These two went back-and-forth for some time and produced a main event worthy of such kami6an entertaining and chaotic show. To my absolute shock, Holly caught Smile in a spinning Alabama Slam and captured the Kamikaze Pro title, ending the now epic reign of everybody’s favourite bad guy. The drama didn’t stop there. Robbie X – famous for stealing Money in the Bank from Birmingham hero Pete Dunne earlier in the night – surged to the ring and demanded they cash in his opportunity. He was quick to take advantage of an exhausted and beleaguered Hardcore Holly and become Kamikaze Pro Champion himself for the first time.kami7

This was a show you really shouldn’t have missed. Pretty much everything important that could have happened did. All the guys and gals had top matches. The big title changed hands twice. It was just immense! Hardcore Holly topped off the show by giving an emotional speech to a sold out crowd who were clearly in love with the man.

To take things to a new echelon of greatness, I even got to meet the man himself and express my love for his book (previously kami8reviewed on this site). He was a top performer and a top pro but by no means the only shining light from this show – one of the best independent wrestling shows I’ve ever had the joy to watch.

Onwards and upwards for Kamikaze Pro!

Craig [Editor]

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The Wrestling Review Corner: The Hardcore Truth[BOOK]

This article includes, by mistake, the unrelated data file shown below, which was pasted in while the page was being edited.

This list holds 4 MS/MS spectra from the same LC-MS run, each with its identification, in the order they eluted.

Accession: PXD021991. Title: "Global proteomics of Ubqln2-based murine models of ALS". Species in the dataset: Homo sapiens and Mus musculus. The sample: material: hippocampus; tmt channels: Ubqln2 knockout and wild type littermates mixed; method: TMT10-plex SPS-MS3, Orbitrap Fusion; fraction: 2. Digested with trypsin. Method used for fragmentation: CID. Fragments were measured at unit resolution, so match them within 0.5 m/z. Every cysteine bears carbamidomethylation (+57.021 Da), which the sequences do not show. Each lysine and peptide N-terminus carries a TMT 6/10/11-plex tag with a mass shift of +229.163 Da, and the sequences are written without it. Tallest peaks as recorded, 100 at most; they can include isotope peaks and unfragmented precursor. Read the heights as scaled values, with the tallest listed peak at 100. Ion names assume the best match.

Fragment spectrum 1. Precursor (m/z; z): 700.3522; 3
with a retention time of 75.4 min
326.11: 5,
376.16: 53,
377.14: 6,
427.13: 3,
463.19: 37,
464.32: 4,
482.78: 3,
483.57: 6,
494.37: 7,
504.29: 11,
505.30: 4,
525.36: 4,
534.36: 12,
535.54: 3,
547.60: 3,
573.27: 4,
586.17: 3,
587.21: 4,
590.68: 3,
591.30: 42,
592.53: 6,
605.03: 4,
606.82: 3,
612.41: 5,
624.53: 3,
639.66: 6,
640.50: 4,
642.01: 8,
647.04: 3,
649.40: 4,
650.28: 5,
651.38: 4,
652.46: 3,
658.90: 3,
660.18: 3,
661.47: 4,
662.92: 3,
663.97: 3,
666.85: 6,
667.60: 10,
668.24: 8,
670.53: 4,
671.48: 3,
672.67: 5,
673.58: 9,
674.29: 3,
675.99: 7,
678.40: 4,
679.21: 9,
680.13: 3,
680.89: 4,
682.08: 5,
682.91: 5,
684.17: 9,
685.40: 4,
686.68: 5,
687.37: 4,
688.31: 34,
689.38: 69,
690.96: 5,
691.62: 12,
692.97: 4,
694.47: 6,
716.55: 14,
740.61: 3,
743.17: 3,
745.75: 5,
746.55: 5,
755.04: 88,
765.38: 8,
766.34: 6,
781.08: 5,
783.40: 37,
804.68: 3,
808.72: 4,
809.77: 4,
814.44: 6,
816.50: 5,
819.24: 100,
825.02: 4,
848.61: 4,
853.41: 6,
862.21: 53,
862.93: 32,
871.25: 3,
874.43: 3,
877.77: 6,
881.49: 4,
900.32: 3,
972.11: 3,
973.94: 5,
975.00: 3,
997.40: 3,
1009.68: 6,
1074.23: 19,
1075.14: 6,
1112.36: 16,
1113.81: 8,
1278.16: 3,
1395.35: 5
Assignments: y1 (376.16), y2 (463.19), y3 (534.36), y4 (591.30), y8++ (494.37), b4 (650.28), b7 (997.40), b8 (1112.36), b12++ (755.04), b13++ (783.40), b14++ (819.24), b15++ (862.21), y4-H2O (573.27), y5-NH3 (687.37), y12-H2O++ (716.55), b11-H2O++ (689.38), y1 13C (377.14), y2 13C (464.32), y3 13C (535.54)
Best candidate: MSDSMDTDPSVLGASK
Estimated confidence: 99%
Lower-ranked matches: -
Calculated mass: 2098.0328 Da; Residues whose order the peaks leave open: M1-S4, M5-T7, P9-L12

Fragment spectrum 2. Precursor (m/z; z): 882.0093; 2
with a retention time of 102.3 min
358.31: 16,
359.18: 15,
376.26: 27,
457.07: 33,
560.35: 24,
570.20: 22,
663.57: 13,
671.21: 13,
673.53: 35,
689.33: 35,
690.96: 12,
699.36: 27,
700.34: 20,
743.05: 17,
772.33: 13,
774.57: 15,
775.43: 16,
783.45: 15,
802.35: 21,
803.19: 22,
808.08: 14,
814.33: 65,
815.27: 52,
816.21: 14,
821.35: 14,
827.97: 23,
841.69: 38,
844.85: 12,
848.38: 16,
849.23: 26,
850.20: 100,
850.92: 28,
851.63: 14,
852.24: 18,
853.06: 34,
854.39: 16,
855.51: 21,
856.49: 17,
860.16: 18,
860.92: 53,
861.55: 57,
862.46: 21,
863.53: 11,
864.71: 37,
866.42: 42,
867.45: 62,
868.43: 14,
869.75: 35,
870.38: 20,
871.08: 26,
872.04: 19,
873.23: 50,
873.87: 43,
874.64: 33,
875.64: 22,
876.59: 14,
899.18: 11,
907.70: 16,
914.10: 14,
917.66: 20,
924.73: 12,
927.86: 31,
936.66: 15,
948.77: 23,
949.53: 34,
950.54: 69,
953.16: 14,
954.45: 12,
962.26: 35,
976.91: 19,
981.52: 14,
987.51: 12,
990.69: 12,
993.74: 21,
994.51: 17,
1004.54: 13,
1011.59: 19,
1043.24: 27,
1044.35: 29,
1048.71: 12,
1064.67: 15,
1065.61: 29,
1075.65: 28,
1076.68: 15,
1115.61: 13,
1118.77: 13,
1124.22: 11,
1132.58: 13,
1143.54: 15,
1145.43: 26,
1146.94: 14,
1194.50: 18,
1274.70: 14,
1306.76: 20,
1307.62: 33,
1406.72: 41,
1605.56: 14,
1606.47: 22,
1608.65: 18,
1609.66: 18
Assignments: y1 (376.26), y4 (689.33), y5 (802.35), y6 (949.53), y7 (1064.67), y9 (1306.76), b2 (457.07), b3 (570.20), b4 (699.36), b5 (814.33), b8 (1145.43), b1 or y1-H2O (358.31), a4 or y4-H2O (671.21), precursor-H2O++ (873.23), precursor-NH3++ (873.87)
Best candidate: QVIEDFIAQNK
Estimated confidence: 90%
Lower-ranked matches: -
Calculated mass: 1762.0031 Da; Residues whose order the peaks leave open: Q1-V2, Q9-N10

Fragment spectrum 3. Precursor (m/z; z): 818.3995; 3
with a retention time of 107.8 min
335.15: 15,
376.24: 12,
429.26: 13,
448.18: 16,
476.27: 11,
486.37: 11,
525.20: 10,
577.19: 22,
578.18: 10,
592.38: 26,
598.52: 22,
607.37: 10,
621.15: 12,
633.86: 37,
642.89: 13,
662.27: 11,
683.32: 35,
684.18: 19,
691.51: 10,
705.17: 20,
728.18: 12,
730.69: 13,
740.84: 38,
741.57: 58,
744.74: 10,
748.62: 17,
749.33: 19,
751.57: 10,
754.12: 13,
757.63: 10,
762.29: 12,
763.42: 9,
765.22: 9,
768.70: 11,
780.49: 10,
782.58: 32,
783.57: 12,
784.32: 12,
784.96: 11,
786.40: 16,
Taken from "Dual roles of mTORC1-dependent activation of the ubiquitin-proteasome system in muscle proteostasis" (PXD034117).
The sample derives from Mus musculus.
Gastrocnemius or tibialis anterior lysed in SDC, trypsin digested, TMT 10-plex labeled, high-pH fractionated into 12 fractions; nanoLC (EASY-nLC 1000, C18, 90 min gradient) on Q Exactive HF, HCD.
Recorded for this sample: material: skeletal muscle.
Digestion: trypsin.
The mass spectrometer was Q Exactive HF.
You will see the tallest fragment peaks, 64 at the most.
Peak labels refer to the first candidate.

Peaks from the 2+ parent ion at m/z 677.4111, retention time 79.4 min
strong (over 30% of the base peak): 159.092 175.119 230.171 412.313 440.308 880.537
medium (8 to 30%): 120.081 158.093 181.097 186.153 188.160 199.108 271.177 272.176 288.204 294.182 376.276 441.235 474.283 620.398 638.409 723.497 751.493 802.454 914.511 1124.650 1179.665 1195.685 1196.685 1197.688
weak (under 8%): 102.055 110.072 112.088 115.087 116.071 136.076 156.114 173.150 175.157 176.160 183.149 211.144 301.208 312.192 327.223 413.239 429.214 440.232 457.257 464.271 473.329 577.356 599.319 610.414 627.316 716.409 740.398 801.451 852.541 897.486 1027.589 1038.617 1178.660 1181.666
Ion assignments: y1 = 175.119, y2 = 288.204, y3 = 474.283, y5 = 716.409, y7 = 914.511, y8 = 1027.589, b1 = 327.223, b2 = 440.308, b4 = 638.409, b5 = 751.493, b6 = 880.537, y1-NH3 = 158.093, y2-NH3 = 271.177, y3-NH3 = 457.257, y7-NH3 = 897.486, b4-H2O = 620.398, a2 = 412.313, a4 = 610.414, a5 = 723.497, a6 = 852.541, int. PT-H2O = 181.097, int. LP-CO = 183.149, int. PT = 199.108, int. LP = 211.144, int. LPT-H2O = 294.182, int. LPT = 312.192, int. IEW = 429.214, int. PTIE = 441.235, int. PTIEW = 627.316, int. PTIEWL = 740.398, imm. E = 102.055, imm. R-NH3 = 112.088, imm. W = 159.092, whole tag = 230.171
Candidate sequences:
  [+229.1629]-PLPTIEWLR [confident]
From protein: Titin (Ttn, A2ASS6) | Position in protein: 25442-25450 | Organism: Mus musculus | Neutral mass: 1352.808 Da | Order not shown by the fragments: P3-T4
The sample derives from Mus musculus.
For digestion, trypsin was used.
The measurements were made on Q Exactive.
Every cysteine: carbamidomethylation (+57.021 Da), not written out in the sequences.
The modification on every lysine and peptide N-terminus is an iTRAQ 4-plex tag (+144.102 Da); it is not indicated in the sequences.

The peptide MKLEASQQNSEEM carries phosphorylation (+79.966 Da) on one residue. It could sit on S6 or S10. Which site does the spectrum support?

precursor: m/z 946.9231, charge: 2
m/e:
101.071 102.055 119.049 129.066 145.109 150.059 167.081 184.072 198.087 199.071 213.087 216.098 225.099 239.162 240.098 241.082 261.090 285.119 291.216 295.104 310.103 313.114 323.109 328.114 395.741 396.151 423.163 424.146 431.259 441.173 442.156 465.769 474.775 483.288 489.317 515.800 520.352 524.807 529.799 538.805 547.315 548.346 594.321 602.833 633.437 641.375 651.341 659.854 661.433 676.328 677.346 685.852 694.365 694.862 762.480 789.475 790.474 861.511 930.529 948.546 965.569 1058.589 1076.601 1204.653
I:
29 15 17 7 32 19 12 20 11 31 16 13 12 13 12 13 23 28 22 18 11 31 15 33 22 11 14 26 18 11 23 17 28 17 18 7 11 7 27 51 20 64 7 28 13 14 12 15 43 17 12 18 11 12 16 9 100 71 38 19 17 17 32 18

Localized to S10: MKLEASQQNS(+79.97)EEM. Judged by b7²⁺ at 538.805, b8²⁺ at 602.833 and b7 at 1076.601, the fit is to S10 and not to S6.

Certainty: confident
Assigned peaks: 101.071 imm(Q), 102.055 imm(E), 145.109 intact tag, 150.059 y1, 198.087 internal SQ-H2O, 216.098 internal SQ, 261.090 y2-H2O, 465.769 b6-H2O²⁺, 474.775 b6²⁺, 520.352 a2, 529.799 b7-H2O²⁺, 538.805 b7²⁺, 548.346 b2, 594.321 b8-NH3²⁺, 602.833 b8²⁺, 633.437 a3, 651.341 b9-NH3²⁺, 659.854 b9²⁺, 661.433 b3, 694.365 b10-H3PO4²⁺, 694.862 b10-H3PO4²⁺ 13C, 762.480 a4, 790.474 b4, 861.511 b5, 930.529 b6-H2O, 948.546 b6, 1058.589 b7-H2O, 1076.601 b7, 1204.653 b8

hollyBob “Hardcore” Holly – Source: YouTube

I’ve broken my long run of documentary reviews, by throwing in a book review. I hope you’re not too surprised, but I can indeed read. I love wrestling books, which is hardly surprising. My most recent expedition into the world of pro wrestling was flicking through The Hardcore Truth: The Bob Holly Story. Some of you may remember Bob as Hardcore Holly, a very long term WWF/E superstar. He started working for Vince before the Attitude Era, and besides a few injury lay-offs, was a consistent performer all the way through until the mid-2000s when he won the tag team title with Cody Rhodes before retirement. I’ve never known too much about Holly, but always had fond memories of him from the late 90s and most notably his work in the hardcore division. I’ve learned a lot about him, the business and people’s misconceptions. Let’s delve.